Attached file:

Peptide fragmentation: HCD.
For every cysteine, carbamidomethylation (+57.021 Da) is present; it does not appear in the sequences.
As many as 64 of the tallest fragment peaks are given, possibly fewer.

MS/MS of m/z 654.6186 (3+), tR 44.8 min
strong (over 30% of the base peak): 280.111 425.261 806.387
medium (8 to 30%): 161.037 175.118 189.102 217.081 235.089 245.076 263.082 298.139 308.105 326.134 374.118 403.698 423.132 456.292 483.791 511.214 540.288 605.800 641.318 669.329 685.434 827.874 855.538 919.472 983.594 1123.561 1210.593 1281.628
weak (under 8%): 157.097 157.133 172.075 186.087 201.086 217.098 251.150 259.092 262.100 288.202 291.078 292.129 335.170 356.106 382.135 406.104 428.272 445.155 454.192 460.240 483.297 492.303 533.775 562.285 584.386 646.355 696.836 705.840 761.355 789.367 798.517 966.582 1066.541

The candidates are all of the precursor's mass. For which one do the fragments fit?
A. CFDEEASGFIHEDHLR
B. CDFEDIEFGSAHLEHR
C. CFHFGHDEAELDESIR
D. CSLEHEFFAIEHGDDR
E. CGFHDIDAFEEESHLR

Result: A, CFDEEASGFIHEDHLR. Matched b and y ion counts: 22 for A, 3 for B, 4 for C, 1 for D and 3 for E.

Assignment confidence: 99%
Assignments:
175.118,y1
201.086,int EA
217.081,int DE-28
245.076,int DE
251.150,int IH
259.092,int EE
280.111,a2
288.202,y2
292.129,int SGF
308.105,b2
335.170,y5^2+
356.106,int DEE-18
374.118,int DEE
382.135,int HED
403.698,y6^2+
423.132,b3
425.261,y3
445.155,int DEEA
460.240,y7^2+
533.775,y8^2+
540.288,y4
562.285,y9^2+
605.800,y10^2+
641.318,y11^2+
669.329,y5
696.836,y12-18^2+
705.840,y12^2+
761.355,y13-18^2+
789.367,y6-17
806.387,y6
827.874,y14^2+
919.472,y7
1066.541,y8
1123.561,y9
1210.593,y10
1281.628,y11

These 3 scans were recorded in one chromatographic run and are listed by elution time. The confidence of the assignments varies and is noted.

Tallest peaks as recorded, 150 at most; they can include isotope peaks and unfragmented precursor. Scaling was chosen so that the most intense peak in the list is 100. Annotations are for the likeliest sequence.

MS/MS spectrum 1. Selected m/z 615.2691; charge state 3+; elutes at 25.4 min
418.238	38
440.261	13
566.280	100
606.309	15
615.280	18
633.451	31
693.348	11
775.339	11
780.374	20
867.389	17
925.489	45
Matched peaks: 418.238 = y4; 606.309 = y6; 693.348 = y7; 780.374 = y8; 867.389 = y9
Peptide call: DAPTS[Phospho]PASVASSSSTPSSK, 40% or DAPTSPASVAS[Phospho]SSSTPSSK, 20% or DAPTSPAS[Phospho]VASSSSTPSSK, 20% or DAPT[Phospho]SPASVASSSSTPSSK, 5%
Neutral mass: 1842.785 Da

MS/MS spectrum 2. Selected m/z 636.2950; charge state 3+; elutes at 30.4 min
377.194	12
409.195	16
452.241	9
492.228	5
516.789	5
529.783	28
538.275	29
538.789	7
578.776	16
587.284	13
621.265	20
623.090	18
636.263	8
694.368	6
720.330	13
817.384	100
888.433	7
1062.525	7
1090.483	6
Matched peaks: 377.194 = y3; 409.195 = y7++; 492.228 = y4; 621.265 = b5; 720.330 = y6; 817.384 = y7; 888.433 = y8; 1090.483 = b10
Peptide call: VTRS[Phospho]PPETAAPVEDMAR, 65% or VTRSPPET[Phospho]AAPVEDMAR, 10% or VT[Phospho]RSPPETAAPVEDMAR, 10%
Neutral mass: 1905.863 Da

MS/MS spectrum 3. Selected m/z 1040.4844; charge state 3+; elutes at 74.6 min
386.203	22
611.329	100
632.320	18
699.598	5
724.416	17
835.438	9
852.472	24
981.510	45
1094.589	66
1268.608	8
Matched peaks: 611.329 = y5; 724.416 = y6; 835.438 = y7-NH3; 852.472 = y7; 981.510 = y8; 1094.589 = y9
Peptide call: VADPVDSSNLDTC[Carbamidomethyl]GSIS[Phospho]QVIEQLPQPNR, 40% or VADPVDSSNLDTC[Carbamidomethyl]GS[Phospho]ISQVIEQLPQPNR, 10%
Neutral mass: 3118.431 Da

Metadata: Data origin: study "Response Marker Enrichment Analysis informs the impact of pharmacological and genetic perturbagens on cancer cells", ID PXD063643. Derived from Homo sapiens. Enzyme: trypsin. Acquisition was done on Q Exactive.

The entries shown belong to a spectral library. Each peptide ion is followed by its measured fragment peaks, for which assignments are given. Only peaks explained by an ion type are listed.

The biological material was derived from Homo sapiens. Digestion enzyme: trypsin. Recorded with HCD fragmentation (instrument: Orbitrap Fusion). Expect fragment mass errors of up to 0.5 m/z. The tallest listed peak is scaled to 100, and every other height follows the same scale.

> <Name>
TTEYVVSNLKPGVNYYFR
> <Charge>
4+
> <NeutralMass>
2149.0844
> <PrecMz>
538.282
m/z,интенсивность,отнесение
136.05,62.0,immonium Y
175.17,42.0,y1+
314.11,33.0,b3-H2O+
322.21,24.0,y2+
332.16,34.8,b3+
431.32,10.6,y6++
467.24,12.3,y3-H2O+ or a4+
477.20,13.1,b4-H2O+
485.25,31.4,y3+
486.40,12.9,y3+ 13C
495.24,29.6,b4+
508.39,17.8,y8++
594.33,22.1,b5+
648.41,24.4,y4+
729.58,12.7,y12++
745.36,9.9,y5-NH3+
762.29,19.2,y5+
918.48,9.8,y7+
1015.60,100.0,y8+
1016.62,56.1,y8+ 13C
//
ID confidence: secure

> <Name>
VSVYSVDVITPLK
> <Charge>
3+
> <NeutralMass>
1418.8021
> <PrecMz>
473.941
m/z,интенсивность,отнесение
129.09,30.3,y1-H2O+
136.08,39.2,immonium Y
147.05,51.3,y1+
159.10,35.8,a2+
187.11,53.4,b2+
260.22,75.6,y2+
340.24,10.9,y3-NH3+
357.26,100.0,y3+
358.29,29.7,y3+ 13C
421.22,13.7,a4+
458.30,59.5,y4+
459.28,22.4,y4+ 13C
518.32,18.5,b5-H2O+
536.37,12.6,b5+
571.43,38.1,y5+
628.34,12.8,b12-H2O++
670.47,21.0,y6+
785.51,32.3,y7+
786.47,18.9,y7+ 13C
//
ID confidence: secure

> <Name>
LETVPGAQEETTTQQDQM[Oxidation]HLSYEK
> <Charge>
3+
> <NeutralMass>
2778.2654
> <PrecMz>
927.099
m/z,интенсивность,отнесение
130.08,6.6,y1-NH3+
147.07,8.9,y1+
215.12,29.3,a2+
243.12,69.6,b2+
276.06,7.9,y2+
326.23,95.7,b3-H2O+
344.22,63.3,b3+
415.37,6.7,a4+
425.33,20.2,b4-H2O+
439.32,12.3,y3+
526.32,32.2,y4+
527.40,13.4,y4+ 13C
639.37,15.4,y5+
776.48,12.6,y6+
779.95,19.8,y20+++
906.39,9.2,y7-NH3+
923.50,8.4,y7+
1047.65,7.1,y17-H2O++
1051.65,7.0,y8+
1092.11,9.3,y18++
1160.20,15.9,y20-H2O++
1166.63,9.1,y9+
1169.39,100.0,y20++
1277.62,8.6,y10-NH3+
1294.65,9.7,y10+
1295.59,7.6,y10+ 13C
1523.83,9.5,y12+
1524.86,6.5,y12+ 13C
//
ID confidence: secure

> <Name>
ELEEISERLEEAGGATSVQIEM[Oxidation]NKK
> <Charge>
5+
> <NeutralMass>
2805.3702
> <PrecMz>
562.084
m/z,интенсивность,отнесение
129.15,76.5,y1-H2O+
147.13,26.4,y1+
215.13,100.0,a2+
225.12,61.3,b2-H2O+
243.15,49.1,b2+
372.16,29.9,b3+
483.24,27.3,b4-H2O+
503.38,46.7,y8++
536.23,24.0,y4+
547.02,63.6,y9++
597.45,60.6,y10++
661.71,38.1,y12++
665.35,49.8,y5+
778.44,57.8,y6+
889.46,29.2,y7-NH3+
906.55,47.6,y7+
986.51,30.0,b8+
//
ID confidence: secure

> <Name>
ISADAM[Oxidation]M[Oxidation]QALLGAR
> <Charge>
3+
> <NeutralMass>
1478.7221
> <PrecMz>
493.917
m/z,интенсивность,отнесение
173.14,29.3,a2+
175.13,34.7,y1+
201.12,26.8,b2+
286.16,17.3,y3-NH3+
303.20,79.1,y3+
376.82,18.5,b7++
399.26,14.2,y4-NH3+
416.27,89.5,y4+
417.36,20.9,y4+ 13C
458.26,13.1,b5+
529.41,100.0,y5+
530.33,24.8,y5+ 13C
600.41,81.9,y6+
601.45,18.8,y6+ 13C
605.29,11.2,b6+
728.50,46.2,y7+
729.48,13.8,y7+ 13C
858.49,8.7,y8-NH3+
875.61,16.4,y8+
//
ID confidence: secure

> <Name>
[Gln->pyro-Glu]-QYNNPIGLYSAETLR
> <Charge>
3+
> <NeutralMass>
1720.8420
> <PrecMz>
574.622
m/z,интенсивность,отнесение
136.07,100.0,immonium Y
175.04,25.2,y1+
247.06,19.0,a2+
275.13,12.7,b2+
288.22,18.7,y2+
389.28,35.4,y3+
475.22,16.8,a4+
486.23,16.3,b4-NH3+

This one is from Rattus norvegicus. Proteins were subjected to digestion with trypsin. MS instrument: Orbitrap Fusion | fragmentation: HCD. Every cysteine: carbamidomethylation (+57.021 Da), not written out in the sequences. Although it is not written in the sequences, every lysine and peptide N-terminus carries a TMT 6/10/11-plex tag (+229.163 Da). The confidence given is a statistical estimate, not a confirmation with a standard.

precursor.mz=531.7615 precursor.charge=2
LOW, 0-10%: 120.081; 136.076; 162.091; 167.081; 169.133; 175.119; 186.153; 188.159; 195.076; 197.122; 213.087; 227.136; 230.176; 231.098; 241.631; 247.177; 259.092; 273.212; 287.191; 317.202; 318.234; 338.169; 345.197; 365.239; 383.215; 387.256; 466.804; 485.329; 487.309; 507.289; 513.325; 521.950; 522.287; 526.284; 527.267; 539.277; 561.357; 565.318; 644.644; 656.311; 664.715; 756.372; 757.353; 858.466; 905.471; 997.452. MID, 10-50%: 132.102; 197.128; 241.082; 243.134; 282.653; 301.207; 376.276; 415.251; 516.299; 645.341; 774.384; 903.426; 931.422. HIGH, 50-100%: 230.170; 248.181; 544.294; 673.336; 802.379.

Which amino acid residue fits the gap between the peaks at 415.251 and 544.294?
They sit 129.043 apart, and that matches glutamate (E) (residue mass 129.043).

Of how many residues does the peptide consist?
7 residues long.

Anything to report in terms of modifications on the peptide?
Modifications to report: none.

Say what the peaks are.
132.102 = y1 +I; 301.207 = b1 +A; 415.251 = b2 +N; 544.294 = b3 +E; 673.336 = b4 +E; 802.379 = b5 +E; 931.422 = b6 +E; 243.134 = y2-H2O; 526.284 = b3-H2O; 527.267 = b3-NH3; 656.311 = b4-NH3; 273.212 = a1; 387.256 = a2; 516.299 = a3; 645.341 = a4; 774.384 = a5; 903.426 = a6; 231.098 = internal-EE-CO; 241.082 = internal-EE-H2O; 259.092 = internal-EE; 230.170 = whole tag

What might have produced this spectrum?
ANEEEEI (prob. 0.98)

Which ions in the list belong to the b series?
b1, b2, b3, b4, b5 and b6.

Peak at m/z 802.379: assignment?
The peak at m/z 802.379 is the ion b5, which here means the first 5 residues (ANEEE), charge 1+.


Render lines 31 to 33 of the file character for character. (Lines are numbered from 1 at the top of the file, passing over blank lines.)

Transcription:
403.698,y6^2+
423.132,b3
425.261,y3